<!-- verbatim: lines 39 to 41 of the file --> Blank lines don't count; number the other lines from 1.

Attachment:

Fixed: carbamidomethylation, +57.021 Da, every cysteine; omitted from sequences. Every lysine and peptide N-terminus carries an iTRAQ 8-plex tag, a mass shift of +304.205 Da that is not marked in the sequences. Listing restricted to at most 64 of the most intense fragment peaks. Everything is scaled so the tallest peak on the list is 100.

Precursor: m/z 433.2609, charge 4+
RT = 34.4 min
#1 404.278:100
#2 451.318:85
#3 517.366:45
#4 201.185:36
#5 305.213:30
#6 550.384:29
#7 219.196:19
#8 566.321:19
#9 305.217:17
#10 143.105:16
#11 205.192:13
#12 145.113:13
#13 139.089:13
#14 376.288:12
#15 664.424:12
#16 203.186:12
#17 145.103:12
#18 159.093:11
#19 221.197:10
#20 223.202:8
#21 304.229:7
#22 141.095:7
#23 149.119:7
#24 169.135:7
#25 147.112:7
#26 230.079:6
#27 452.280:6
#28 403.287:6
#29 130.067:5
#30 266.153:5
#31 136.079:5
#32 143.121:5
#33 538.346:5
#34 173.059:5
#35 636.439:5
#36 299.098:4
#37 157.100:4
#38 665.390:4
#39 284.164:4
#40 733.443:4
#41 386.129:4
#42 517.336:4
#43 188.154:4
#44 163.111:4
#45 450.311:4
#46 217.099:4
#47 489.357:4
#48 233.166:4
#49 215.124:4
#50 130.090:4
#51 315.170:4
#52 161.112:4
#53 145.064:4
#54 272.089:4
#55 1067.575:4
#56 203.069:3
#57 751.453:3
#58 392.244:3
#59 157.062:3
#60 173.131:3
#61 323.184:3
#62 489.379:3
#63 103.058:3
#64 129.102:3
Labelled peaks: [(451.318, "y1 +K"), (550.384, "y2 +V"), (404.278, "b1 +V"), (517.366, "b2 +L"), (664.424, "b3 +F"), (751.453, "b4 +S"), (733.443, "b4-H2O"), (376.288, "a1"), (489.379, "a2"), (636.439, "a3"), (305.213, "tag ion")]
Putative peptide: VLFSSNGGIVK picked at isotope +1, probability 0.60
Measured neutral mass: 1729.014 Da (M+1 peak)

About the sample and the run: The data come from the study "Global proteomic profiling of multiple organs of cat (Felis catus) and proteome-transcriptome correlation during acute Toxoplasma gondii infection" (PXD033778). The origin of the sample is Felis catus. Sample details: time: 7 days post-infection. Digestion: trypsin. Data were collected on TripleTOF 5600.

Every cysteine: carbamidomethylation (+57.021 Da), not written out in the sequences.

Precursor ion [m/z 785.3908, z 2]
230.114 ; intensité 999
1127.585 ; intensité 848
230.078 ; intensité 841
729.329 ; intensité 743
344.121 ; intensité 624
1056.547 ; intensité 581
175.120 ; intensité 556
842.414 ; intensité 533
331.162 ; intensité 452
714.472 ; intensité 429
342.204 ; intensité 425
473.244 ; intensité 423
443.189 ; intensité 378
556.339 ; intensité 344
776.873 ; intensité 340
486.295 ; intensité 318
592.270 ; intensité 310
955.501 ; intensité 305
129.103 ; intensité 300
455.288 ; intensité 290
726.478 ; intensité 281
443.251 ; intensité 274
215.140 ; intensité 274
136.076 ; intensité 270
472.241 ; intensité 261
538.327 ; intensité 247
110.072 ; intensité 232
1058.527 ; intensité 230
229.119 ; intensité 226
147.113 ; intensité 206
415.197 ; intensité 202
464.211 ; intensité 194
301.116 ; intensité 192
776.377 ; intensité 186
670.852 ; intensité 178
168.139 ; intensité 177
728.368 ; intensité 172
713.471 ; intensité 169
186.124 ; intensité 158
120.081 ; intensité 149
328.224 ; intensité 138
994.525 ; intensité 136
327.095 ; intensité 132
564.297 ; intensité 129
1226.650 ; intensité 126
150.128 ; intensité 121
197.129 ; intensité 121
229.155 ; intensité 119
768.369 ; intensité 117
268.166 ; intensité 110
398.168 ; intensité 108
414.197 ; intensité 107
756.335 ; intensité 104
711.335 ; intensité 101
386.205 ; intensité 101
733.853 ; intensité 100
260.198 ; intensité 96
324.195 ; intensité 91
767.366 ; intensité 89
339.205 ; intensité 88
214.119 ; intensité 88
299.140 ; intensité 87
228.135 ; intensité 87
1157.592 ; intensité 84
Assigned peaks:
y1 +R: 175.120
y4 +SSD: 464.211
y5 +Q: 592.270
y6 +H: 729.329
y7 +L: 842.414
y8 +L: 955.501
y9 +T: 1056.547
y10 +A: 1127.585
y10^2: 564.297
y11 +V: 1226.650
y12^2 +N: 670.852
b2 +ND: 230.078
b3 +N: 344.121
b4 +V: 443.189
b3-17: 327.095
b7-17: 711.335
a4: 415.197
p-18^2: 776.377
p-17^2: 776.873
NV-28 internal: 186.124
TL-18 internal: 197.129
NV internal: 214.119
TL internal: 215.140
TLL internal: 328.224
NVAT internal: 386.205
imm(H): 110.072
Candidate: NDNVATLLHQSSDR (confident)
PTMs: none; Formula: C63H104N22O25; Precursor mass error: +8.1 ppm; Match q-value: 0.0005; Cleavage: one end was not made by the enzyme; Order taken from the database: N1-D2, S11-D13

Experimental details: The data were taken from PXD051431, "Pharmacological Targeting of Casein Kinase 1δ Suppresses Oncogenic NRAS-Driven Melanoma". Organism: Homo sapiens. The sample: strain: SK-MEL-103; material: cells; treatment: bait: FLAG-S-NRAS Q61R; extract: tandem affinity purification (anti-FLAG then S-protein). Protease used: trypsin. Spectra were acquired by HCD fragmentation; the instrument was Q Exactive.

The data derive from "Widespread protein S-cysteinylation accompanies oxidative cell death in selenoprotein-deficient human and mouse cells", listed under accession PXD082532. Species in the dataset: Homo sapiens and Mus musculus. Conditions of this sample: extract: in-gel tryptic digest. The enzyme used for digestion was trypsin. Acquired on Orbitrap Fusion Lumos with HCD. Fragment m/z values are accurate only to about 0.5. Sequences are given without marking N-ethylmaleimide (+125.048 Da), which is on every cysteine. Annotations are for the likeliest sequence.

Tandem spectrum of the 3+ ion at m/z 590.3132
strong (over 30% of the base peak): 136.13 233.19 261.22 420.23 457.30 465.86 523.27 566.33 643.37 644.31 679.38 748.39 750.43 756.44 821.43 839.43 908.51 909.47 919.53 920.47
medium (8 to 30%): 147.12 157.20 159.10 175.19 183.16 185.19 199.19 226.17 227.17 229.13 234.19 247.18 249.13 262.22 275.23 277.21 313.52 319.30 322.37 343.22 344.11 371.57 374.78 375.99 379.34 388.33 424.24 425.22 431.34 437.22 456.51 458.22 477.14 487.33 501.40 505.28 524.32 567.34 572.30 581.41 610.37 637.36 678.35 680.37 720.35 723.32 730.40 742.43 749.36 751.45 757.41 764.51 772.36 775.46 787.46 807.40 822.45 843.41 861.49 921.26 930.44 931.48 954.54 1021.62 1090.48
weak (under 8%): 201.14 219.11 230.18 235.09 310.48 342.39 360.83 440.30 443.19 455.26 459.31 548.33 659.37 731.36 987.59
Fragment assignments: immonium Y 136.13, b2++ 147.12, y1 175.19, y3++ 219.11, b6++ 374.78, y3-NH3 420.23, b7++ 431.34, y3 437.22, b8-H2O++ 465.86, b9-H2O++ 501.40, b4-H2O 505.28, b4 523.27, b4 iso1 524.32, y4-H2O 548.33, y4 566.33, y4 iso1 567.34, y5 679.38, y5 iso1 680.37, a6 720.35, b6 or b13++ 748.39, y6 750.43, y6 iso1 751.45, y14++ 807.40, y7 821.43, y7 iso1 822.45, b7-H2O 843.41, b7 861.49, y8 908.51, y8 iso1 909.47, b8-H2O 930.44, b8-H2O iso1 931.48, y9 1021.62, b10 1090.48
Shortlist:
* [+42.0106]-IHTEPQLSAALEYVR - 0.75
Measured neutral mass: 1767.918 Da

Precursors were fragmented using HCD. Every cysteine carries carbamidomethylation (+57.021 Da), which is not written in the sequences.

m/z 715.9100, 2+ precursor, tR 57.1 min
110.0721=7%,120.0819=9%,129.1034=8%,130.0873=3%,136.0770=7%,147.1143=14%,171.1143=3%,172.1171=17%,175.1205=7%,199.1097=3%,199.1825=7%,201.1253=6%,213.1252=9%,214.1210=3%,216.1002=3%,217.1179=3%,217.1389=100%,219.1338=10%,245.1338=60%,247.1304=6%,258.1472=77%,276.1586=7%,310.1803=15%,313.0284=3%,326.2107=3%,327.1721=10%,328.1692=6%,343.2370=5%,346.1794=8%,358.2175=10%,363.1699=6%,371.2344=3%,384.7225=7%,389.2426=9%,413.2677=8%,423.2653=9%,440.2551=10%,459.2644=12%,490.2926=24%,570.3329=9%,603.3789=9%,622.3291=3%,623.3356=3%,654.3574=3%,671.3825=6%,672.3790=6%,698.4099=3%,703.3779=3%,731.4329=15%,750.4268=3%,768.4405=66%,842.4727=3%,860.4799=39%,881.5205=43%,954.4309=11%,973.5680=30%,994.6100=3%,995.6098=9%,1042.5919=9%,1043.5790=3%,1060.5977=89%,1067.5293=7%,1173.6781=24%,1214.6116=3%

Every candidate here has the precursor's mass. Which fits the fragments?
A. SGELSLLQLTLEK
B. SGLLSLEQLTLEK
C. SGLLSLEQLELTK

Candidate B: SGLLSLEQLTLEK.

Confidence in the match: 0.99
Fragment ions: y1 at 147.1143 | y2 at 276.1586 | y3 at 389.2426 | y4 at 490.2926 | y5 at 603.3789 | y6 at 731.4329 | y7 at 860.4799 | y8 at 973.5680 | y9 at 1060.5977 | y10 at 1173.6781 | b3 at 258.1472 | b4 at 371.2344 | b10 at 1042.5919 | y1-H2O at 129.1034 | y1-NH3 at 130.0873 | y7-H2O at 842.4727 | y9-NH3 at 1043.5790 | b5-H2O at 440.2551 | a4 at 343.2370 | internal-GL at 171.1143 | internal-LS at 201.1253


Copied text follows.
#36 299.098:4
#37 157.100:4
#38 665.390:4